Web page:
Any scholar or journalist experiencing the slightest temptation to write another “end of the religious right as a political force” story should first read the in-depth article AlterNet’s Adele Stan has written about the operations of Republican operative and former Christian Coalition director Ralph Reed. Reed’s Faith and Freedom Coalition, which RD’s Sarah Posner has also covered extensively, is essentially a well-funded GOTV effort designed to tap into and amplify the energies of the religious right and Tea Party movements in order to defeat Barack Obama and other Democrats. Reed tells conservative activists to get involved as a “divine appointment.”
Not one to think small, Reed pledges to contact 27 million conservative voters between 7 and 12 times this year with turnout messages. And he hopes to have a $100 million budget by 2015. With the Wisconsin recall election as an example, Stan describes in detail what a strategist like Reed can do with access to cutting-edge technology and the bottomless pockets of guys like the Koch brothers.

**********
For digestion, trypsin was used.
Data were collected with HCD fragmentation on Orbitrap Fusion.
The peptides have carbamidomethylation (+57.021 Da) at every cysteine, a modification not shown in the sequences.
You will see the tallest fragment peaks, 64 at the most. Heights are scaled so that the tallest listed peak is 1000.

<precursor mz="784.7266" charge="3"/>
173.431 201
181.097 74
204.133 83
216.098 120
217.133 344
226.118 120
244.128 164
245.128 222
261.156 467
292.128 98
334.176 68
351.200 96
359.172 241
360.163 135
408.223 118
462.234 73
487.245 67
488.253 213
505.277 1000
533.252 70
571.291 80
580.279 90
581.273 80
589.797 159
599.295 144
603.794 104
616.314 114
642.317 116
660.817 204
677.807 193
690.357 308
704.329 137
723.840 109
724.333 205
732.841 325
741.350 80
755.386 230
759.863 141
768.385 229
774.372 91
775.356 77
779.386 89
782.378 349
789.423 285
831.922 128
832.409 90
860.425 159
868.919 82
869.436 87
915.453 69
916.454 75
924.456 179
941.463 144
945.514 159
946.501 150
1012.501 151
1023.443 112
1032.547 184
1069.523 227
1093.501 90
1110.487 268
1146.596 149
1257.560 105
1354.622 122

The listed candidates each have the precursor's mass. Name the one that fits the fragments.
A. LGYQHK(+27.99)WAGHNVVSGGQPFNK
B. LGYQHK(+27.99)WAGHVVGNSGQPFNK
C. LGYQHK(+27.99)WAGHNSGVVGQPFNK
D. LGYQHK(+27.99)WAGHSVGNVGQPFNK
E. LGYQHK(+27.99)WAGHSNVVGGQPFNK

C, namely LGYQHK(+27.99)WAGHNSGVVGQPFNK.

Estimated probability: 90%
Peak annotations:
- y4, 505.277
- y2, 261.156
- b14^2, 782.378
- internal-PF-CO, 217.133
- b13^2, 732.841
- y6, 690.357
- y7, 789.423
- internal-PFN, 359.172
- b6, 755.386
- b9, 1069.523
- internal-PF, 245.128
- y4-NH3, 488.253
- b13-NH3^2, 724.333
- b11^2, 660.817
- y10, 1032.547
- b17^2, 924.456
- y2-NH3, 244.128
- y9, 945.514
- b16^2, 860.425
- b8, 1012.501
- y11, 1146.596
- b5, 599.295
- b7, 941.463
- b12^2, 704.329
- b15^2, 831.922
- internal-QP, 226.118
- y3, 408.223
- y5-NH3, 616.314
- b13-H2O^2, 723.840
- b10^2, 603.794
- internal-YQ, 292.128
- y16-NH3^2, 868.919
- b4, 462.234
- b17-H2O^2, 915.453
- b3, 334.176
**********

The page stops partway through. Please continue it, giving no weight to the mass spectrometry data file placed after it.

The article also reveals the extent to which Reed embraces the notion that the Lord helps those who help themselves, exposing the arrangements by which his nonprofit coalition contracts with his for-profit company Century Strategies and its subsidiary Millennium Marketing. The pairing of nonprofit and for-profit entities is popular among religious right leaders. It allows individuals to use undisclosed nonprofit contributions to generate huge paydays that don’t have to be reported as a nonprofit salary. Among others adept at such arrangements is the American Center for Law and Justice’s Jay Sekulow, who has, according to investigative news stories, turned his advocacy work into a lucrative business for the whole family.